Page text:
5 Things to Watch in the Next 180 Days

What to Watch: Spending, Taxes, Crime, Education and Elections


As we head into a new legislative session with the same split control of the executive and legislative branches, it’s a fair bet that we won’t see much substantial in the way of reform.  The governor will block any legislative effort to shrink government, so perhaps the best we can hope for is something close to the status quo.

The 100-day mark is often the timeline elected officials set to measure substantial accomplishments in a new session.  A better gauge might be the first 180 days during which the first flurry of session legislation will be introduced, and the state budget will (likely) be signed.

These are the 5 areas we will be watching in the next 180 days.



What to watch:  How high it will go

The state has a huge surplus, currently estimated at $6.6 billion, a number that could go higher once spring revenue estimates are in.  We talk about this figure as a “surplus” but that obscures the fact that what we are really talking about is excess tax collections. One obvious downside to taxpayers is that they paid more than necessary to run their already-bloated government.  A worse downside? The huge slush fund/surplus protects both branches from having to cut – or even work to control – spending.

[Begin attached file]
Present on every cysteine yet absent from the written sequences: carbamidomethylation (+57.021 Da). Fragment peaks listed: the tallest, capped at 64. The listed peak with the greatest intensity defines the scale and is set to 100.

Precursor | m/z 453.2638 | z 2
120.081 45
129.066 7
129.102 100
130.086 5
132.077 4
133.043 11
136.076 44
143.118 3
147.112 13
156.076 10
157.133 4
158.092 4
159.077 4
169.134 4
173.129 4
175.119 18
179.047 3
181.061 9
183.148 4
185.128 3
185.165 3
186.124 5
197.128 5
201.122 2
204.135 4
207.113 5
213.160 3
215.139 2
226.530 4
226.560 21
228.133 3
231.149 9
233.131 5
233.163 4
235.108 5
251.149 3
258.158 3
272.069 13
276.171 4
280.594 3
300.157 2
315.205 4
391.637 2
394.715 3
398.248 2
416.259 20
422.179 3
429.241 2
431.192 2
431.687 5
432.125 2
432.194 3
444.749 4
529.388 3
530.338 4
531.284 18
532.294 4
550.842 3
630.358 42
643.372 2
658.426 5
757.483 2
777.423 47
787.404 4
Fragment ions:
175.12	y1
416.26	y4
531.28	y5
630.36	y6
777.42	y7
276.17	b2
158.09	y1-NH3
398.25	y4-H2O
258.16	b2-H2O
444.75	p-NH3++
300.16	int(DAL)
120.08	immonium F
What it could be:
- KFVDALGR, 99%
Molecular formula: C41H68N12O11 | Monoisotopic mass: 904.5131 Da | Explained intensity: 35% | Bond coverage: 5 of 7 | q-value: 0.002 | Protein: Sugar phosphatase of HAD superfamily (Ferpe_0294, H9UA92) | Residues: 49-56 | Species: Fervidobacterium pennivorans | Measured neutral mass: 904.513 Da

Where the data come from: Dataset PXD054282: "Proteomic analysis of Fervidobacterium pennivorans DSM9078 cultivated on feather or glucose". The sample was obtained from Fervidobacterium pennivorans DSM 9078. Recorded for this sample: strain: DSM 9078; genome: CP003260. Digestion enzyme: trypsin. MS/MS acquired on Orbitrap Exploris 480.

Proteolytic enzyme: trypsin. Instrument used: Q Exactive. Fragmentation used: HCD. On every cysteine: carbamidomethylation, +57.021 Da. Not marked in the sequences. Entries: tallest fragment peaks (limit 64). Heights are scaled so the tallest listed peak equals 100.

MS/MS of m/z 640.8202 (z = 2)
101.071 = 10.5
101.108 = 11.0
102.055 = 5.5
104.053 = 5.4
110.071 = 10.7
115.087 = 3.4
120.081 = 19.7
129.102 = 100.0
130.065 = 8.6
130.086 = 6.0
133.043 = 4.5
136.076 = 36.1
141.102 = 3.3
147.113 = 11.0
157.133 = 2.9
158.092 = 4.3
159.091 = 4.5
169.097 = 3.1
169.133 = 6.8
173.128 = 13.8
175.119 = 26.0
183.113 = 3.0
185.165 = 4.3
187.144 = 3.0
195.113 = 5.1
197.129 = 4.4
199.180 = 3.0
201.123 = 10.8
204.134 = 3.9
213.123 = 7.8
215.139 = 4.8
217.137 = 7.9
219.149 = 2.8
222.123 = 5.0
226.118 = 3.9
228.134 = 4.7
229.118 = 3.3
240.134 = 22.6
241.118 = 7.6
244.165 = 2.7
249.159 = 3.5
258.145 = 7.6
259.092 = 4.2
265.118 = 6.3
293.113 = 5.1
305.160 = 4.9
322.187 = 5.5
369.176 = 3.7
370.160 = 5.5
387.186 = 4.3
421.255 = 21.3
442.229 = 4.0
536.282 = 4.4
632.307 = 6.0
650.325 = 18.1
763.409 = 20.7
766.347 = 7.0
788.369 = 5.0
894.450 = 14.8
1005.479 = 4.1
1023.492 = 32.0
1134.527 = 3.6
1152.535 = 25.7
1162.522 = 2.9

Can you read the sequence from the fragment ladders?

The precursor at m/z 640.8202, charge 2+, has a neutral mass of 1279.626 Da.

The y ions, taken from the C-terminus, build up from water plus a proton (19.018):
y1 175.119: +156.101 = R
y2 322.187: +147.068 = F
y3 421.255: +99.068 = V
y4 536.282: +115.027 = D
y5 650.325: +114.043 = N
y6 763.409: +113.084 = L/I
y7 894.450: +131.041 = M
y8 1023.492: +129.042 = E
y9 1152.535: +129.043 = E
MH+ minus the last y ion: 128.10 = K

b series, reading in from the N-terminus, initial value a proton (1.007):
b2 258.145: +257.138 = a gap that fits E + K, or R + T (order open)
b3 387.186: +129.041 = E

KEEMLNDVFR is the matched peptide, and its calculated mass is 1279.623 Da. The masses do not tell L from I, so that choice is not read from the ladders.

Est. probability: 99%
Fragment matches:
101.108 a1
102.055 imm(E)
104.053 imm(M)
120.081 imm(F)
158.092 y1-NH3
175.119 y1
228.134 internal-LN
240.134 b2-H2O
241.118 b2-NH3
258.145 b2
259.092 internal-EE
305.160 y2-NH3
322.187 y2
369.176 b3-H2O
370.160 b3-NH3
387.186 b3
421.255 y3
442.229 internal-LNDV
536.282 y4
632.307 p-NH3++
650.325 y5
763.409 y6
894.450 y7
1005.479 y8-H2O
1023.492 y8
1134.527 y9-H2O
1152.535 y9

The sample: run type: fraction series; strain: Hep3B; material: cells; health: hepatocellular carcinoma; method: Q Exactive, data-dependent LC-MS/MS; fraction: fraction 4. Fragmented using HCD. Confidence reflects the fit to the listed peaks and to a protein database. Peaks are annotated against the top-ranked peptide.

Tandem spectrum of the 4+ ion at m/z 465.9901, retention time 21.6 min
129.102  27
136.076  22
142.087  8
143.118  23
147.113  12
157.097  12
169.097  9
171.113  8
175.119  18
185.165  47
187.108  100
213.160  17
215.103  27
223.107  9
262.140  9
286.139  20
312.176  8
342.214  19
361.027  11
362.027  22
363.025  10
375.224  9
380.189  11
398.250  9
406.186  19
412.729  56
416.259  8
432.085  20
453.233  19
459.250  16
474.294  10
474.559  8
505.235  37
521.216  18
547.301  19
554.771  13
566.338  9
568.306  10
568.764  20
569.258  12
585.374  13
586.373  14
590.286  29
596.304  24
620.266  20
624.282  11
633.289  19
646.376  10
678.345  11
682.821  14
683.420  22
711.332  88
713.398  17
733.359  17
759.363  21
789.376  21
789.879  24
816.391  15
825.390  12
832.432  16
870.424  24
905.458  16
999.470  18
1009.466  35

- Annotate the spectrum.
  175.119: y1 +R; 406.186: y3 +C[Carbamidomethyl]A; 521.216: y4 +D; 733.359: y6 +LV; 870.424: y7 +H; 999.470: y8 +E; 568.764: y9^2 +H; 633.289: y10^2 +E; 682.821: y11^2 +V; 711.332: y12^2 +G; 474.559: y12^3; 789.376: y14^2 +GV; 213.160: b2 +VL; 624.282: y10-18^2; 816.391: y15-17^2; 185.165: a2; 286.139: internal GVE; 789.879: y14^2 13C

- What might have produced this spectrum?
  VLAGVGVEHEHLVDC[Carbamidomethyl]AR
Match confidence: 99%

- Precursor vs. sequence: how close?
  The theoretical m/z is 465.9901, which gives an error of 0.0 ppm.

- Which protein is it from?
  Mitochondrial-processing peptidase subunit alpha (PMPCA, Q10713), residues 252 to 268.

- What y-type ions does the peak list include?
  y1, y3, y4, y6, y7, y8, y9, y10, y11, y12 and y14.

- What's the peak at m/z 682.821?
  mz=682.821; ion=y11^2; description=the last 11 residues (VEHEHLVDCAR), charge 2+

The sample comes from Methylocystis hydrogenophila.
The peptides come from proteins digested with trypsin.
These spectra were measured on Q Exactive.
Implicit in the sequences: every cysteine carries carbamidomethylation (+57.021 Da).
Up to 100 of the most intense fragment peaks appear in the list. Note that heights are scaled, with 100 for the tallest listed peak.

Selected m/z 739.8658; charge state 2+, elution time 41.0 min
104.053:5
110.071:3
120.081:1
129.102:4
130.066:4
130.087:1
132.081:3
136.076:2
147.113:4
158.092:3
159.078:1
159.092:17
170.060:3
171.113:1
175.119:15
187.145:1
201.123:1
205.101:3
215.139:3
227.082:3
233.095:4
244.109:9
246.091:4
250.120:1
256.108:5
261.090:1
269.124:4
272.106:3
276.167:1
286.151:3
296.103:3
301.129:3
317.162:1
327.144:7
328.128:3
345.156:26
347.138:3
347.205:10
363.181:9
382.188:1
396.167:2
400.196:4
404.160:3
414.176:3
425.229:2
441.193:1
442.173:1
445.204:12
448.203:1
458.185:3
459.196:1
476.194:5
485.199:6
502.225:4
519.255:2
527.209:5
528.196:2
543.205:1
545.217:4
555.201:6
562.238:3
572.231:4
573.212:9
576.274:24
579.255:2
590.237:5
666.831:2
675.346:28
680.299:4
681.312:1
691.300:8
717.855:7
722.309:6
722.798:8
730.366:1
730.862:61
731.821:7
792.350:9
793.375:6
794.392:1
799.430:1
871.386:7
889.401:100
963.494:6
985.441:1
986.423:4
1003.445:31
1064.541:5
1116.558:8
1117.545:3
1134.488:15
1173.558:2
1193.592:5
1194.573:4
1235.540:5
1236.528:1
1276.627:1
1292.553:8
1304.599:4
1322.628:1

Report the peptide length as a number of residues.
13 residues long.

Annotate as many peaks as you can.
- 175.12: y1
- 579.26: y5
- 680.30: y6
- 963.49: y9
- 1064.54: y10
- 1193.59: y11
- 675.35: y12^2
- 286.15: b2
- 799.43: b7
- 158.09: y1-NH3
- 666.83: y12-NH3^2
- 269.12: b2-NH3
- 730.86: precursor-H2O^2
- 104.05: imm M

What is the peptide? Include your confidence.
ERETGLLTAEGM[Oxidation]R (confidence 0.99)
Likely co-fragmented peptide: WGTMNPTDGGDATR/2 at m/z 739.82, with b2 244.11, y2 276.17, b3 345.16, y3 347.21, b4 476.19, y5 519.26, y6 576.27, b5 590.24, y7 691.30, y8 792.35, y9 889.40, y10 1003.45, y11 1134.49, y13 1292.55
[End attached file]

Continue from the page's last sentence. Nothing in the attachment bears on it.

As we’ve reported, the state budget has been on a trajectory that has far outpaced household income growth and inflation. The current state budget, crafted by a republican legislature and signed by a democratic governor, spends over $89 billion, about $6 billion more than the previous budget, and over $15,000 for every person in the state. For comparison, in 2001, the budget spent only about $9,000 per person, which adjusted for inflation is roughly $13,800 in 2021 dollars.

In the next 180 days, we will see a new 2-year spending plan.  If the budget increases at the same rate as the previous budget, the state budget will top $95 billion, about $16,000 per person.

The governor has pledged to increase funding for a host of things, including education and municipal and county governments.  The legislature has opened the door for increased spending in these areas as well.  If ever there were a time to dial back spending – or even just hold the line – it’s this moment.